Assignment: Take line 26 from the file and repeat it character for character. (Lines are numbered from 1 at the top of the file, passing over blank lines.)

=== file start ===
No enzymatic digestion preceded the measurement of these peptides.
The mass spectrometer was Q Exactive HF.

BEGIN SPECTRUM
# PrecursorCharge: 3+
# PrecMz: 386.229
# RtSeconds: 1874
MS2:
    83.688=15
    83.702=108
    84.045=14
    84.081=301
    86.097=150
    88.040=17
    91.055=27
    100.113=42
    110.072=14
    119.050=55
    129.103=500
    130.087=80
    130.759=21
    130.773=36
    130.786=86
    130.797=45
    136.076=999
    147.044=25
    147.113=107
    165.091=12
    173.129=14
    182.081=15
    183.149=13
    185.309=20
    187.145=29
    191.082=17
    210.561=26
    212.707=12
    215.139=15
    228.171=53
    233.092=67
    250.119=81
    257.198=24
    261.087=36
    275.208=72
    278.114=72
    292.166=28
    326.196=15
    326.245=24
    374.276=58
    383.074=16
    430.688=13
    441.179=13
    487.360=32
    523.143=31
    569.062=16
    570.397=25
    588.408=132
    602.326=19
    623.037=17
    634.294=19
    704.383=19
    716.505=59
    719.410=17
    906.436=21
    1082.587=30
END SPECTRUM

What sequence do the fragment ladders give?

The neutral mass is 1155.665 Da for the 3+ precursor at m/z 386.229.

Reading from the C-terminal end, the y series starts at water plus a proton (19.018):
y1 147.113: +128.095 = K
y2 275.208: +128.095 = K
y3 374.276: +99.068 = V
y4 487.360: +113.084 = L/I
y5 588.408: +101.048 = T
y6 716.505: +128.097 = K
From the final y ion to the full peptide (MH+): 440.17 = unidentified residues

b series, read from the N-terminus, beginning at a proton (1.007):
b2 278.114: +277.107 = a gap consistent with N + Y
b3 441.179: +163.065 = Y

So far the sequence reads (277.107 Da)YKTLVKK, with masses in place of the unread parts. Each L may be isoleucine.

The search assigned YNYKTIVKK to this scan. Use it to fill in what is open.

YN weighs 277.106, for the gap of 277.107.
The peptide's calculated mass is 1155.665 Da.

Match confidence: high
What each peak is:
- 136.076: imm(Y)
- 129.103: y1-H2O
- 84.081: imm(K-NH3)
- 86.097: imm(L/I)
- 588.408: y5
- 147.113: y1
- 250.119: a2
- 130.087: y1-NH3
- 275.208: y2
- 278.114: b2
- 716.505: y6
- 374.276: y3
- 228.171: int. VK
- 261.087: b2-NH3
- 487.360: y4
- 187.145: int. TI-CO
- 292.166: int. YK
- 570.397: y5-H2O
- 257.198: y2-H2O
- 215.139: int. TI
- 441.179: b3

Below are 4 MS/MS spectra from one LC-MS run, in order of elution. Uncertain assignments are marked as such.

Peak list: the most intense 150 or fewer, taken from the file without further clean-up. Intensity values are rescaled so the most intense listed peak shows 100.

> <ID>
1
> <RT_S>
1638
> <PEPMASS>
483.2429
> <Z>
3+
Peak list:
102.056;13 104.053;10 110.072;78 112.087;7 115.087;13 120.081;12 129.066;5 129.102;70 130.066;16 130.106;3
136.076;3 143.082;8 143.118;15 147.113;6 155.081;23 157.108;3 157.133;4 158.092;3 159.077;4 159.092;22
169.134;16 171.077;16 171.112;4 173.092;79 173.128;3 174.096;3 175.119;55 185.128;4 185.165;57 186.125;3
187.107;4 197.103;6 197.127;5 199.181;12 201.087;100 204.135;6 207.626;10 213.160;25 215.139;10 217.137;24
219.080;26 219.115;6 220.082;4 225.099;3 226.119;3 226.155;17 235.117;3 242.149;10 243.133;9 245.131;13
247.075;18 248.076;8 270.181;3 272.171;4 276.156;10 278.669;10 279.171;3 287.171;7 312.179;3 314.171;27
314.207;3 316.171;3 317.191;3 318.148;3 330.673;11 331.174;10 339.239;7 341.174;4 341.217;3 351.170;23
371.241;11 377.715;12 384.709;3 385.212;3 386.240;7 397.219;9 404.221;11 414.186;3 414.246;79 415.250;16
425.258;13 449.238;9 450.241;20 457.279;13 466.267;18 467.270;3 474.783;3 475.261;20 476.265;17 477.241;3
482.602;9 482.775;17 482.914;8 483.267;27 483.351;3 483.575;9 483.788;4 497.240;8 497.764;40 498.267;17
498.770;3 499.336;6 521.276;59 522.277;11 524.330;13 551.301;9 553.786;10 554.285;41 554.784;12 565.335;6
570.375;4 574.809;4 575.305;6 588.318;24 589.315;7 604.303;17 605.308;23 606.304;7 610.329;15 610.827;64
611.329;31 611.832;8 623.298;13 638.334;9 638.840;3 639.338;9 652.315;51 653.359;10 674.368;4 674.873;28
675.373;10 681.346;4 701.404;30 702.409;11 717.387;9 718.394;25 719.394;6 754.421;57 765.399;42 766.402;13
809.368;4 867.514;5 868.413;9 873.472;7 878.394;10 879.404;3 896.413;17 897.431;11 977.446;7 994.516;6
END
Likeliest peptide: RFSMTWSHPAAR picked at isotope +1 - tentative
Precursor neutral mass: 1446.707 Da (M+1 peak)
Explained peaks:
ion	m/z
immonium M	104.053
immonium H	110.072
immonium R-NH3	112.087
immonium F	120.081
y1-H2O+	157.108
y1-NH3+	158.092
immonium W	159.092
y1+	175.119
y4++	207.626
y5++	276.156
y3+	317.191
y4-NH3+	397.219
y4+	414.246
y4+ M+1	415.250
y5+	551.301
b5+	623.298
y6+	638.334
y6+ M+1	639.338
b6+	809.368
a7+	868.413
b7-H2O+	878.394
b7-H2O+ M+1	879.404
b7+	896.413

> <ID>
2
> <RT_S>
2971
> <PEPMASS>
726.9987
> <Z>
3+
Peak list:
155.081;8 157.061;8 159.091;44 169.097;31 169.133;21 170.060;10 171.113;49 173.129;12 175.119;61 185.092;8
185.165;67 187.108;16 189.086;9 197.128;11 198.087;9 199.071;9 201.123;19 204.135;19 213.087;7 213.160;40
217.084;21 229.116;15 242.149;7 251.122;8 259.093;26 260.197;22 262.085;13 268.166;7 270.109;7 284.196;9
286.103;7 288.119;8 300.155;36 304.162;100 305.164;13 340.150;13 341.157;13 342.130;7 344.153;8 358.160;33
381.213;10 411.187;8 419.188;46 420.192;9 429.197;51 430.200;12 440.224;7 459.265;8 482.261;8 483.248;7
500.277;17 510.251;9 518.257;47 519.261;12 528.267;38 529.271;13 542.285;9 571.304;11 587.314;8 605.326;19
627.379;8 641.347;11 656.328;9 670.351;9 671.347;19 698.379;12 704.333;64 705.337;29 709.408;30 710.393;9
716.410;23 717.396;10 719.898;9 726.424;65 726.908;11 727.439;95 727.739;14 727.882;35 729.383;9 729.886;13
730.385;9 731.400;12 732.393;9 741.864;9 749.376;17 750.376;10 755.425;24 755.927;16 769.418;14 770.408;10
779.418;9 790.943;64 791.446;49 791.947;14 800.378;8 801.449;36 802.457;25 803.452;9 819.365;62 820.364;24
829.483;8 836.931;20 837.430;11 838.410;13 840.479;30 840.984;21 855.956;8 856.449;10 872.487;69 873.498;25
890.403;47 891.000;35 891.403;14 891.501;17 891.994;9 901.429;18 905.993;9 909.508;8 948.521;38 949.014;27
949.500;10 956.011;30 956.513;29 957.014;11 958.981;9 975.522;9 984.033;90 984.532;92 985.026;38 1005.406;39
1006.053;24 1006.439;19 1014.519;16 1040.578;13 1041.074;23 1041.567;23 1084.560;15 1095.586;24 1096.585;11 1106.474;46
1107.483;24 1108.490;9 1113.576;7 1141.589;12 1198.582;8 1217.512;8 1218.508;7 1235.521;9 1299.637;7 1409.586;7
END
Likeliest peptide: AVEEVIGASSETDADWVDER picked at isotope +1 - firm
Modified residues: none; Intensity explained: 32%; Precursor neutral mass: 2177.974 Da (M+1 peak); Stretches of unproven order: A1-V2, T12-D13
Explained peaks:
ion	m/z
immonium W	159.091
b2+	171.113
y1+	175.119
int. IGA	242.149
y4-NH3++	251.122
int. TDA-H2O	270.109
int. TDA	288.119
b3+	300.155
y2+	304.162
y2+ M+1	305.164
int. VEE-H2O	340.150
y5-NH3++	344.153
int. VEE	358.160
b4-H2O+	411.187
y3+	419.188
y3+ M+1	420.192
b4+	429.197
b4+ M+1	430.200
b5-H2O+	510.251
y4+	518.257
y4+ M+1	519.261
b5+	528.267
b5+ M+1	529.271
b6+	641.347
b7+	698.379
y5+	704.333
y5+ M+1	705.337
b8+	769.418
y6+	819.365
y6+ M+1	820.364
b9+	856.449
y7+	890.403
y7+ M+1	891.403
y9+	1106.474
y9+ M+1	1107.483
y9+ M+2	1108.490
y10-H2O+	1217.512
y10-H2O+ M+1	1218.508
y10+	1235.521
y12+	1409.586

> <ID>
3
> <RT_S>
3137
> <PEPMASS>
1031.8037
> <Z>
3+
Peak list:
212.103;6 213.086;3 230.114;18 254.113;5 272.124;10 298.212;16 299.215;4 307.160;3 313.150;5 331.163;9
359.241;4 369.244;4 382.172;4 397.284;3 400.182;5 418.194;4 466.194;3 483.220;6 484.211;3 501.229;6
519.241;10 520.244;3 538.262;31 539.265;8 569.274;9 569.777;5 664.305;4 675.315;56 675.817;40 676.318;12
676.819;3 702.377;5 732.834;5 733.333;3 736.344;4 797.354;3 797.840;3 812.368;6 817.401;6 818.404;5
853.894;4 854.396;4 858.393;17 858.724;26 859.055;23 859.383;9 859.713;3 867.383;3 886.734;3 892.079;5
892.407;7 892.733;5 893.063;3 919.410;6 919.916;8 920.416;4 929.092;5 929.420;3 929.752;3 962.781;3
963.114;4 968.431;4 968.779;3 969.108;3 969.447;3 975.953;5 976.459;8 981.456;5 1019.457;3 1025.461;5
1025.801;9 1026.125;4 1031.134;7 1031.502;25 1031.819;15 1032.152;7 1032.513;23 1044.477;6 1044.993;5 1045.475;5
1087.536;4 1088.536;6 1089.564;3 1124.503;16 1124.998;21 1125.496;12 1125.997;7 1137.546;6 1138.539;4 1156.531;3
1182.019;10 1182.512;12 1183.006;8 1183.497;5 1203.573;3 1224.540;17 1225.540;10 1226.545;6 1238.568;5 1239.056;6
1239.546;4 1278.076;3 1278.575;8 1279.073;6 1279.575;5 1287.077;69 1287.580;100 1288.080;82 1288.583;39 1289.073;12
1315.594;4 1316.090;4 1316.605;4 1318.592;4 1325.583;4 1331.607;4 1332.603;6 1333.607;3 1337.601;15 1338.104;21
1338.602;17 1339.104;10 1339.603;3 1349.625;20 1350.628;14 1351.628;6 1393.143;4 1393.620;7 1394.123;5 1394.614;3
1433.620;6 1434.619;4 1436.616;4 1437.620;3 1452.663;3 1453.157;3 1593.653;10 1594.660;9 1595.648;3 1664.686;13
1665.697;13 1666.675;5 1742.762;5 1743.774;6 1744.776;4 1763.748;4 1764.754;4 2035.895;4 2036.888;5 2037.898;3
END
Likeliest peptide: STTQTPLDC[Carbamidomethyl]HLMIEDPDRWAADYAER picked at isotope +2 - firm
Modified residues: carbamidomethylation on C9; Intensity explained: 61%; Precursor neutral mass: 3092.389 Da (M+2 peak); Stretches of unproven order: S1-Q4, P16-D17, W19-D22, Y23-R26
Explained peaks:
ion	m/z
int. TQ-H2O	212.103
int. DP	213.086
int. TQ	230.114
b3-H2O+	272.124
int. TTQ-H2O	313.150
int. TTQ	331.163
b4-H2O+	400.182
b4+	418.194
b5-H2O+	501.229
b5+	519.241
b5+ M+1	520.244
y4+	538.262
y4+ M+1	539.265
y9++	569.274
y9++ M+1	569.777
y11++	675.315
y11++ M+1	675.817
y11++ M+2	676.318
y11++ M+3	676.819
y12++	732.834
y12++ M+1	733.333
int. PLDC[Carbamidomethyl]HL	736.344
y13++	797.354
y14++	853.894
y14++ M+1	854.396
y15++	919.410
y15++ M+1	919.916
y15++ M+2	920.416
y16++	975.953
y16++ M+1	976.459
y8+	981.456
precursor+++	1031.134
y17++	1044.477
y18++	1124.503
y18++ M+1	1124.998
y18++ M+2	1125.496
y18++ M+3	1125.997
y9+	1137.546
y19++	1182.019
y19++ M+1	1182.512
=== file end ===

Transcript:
    147.113=107